After several minutes of this, he begins to speak. He tells me he can no longer go to my class because he cannot stand me. He tells me when he looks at me, I remind him of his step father so he tries to put his head down on his desk, only my voice reminds me of him. Next, he tells me he can’t stand his step father and wants to kill him. He explains to me in minor detail how the man has abused his mother and him for years.
Now he is sobbing, but he refuses to hear me explain how I can help him and his family if he lets me make a few calls right away. He won’t have any of it. He’s back to pacing and rubbing the back of his head with one hand while holding down his jacket with the other. He is telling me how much he hates his life and how it is all the fault of his stepfather and how he can’t stand me for reminding him of him.
Two hours later, Travis has calmed down. He is expressing how sorry he is for keeping me in the class and wants me to know he really isn’t mad at me. He never showed me the gun I was sure he was carrying, but was letting me know he knew he was holding me against my will.
I ask if I could drive him somewhere to get some help and told him I was still worried about him.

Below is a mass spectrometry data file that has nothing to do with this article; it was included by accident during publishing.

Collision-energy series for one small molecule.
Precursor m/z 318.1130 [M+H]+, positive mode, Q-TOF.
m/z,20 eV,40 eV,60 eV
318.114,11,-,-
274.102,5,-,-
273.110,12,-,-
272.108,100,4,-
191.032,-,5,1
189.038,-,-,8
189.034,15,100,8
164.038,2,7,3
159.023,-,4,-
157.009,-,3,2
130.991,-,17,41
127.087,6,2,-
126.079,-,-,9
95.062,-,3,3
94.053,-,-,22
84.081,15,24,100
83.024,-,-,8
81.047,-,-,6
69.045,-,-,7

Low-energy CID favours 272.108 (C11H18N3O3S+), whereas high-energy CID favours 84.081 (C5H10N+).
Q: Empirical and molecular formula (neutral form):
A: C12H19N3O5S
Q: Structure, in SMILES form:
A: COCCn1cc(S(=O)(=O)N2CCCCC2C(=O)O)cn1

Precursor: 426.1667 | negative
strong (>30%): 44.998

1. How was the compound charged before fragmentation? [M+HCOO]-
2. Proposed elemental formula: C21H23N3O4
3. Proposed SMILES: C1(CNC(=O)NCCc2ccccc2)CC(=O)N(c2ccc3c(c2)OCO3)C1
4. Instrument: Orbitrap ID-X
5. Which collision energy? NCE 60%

He assures me he is fine, but I know he isn’t, but I also know his six inches in height and 100 extra pounds of muscle are nothing to argue with. He tells me he is sorry and promises to be back in class tomorrow.
I go home, say nothing about what happened to my wife. I’ll call my principal, go check in with the school psychologist when I get to school the next day, and just be thankful he didn’t snap and kill me.
By the time I get to school the next morning, the school psychologist is waiting out front for me and informs me the young man shot himself in the stomach after he left my room. He used his stepfather’s gun and miraculously survived the self-inflicted wound. It was confirmed he was carrying the gun when he was alone with me.
This 16-year-old kid was on no one’s radar. He had been sexually abused by his stepfather for years and was made to say nothing because he was told his mother would be killed if he ever told anyone. Mom was beaten regularly as well and still, no one knew about any of this because like many others, the sick bastard went to great lengths to cover up his depravity and used his age and power to keep others quiet.
The student was using steroids because he made the decision he was going to end the crap he and his mother were living one way or another. He was determined to be the one to impose his physical will on the man who had hurt him and his mom for far too long. Instead, he tried to end his life.